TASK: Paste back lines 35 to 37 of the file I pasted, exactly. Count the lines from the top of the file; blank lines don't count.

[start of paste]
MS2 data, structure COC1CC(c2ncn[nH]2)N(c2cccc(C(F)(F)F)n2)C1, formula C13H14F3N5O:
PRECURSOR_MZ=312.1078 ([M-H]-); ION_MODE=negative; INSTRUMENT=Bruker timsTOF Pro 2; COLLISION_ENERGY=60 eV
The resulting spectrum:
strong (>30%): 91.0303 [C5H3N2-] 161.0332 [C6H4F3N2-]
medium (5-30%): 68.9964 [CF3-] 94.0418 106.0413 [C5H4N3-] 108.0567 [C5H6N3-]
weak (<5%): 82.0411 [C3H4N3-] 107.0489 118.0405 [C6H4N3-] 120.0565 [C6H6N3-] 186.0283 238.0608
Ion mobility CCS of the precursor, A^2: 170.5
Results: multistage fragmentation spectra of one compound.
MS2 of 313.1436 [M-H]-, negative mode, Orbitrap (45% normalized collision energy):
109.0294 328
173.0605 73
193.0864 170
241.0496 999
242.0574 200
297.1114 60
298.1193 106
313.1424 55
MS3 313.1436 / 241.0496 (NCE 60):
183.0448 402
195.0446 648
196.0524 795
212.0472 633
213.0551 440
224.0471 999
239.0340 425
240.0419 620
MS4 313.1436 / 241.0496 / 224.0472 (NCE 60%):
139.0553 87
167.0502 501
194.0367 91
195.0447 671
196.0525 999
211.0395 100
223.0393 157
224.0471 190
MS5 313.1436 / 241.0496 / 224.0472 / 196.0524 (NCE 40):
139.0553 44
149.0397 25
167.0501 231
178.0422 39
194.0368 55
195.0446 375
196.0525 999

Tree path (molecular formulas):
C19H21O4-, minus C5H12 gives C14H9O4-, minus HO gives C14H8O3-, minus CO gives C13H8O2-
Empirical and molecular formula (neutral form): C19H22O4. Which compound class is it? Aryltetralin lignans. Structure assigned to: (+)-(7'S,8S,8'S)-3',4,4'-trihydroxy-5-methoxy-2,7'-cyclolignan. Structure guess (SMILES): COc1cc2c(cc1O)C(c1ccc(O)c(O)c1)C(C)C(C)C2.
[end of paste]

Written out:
224.0471 190
MS5 313.1436 / 241.0496 / 224.0472 / 196.0524 (NCE 40):
139.0553 44